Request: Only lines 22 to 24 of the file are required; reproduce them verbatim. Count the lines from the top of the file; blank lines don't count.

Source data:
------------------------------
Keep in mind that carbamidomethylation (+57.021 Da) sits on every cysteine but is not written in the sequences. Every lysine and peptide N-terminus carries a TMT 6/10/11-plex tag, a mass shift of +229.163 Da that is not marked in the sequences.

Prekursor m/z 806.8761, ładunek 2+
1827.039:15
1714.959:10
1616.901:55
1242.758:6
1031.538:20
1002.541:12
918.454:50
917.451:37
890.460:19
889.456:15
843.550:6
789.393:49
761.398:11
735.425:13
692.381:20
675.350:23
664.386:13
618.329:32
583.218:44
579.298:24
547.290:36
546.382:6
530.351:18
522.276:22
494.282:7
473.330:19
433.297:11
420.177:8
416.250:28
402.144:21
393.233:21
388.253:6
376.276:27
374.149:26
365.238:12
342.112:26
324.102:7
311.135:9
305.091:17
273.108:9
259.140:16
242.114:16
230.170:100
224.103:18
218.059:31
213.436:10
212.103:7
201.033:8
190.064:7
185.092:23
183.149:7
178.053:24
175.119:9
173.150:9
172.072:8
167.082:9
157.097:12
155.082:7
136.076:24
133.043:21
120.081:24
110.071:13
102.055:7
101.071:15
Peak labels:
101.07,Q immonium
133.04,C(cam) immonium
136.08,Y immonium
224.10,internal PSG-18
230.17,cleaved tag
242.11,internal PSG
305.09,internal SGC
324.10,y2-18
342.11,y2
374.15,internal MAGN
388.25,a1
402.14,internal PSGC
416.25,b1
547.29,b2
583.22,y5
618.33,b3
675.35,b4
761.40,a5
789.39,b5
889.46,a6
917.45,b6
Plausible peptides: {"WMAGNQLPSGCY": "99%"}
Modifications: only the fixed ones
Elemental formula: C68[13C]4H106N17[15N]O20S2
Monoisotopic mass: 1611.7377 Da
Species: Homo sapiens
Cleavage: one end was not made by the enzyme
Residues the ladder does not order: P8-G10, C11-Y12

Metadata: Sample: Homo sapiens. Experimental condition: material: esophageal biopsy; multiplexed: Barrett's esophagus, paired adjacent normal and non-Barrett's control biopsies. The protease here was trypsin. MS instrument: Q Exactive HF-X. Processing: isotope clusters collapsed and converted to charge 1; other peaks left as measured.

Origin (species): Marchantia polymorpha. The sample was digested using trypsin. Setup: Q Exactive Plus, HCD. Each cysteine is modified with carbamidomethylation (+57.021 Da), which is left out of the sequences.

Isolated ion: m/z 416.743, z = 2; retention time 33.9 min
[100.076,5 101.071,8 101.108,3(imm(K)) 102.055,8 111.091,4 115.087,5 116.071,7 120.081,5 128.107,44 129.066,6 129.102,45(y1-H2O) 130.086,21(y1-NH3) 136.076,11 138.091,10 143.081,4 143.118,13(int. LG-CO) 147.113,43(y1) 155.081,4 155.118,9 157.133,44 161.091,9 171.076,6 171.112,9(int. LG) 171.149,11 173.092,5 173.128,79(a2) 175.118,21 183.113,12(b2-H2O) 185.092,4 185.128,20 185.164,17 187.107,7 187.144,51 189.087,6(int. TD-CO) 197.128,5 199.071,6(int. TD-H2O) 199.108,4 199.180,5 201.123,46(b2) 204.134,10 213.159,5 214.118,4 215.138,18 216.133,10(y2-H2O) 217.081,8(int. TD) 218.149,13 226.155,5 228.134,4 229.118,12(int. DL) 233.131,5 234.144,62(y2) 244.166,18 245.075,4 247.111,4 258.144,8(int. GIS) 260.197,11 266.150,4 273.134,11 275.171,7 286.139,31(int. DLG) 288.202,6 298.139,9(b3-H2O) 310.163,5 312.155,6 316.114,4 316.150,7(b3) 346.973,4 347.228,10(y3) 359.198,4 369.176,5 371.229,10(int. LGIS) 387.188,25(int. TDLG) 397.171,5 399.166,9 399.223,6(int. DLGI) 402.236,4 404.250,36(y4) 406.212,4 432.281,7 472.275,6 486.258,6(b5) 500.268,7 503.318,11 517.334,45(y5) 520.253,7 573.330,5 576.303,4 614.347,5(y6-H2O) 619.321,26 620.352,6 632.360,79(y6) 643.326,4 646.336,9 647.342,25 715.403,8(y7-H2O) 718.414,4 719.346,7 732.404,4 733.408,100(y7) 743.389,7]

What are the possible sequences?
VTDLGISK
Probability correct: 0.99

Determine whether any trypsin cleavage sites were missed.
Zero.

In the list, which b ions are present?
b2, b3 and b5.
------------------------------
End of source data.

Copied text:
579.298:24
547.290:36
546.382:6